been reading a book by Robin Dunbar, where in one of his chapters he draws a parallel between the decline of science in the arabic world after the 15th century and the danger that creationism could draw the western world in a similar direction
so started to try and investigate and found the following online commentary, which appears rather well-informed and balanced : Why the Arabic World Turned Away from Science
the following passage appears to show how anti-rationalism driven by a fundamentalist adherence to religion gradually eroded the standing of science until it plays virtually no part in present-day muslim countries (apart from its more practical implementations)
Just as there is no simple explanation for the success of Arabic science, there is no simple explanation for its gradual — not sudden, as al-Afghani claims — demise. The most significant factor was physical and geopolitical. As early as the tenth or eleventh century, the Abbasid empire began to factionalize and fragment due to increased provincial autonomy and frequent uprisings. By 1258, the little that was left of the Abbasid state was swept away by the Mongol invasion. And in Spain, Christians reconquered Córdoba in 1236 and Seville in 1248. But the Islamic turn away from scholarship actually preceded the civilization’s geopolitical decline — it can be traced back to the rise of the anti-philosophical Ash’arism school among Sunni Muslims, who comprise the vast majority of the Muslim world.
To understand this anti-rationalist movement, we once again turn our gaze back to the time of the Abbasid caliph al-Mamun. Al-Mamun picked up the pro-science torch lit by the second caliph, al-Mansur, and ran with it. He responded to a crisis of legitimacy by attempting to undermine traditionalist religious scholars while actively sponsoring a doctrine called Mu’tazilism that was deeply influenced by Greek rationalism, particularly Aristotelianism. To this end, he imposed an inquisition, under which those who refused to profess their allegiance to Mu’tazilism were punished by flogging, imprisonment, or beheading. But the caliphs who followed al-Mamun upheld the doctrine with less fervor, and within a few decades, adherence to it became a punishable offense. The backlash against Mu’tazilism was tremendously successful: by 885, a half century after al-Mamun’s death, it even became a crime to copy books of philosophy. The beginning of the de-Hellenization of Arabic high culture was underway. By the twelfth or thirteenth century, the influence of Mu’tazilism was nearly completely marginalized.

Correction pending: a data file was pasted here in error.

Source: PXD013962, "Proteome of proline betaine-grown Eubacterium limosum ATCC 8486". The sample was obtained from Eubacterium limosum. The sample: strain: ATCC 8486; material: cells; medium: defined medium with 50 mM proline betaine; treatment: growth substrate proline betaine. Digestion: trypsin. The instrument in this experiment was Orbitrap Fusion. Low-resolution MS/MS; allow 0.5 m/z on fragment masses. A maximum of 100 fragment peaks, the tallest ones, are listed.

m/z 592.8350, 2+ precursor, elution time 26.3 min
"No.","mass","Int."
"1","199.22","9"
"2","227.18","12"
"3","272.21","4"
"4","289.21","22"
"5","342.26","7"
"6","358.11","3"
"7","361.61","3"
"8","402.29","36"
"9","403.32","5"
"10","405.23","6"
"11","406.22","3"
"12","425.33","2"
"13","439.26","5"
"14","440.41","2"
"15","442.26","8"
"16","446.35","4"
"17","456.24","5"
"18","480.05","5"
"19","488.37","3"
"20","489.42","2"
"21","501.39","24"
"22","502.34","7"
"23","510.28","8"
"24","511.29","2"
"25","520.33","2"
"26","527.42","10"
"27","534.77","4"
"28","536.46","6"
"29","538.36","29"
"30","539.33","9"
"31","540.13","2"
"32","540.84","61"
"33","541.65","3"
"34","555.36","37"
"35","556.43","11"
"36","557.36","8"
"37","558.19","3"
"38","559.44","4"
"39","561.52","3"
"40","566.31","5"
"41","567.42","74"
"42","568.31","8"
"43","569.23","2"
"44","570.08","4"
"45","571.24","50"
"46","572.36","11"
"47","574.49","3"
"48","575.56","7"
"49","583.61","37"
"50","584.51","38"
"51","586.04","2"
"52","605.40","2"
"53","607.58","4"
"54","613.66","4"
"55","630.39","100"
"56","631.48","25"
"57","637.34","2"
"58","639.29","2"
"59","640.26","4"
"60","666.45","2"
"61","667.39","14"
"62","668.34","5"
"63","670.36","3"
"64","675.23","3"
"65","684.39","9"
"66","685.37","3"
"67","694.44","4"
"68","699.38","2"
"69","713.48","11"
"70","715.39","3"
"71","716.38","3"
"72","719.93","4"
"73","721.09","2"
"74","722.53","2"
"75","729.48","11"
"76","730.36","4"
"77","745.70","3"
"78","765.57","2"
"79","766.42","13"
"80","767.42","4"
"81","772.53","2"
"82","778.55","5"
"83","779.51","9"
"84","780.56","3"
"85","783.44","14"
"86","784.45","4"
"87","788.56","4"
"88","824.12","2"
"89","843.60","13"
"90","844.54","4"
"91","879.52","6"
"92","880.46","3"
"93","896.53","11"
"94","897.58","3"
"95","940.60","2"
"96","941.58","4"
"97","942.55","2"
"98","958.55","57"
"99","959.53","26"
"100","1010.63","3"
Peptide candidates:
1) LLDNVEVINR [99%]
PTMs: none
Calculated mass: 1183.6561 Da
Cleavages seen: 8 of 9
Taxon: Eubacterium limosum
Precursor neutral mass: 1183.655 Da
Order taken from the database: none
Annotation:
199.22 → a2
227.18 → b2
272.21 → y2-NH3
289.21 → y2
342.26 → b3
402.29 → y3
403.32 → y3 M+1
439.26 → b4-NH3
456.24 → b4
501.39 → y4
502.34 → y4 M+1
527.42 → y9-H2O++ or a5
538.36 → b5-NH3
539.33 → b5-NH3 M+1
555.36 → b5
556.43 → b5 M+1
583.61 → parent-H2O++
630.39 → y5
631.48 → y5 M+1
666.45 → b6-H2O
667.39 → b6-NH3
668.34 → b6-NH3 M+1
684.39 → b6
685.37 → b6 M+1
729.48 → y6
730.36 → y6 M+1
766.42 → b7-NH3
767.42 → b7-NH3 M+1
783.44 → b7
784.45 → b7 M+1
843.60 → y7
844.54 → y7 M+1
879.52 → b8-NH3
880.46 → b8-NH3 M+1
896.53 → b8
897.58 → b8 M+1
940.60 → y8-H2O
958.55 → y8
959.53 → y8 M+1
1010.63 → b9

In its place arose the anti-rationalist Ash’ari school whose increasing dominance is linked to the decline of Arabic science. With the rise of the Ash’arites, the ethos in the Islamic world was increasingly opposed to original scholarship and any scientific inquiry that did not directly aid in religious regulation of private and public life. While the Mu’tazilites had contended that the Koran was created and so God’s purpose for man must be interpreted through reason, the Ash’arites believed the Koran to be coeval with God — and therefore unchallengeable. At the heart of Ash’ari metaphysics is the idea of occasionalism, a doctrine that denies natural causality. Put simply, it suggests natural necessity cannot exist because God’s will is completely free. Ash’arites believed that God is the only cause, so that the world is a series of discrete physical events each willed by God.
any thoughts on whether this an acceptable and historically correct point of view, and whether the extension to the dangers of creationism is warranted ?
"Reality is that which, when you stop believing in it, doesn't go away." (Philip K. Dick)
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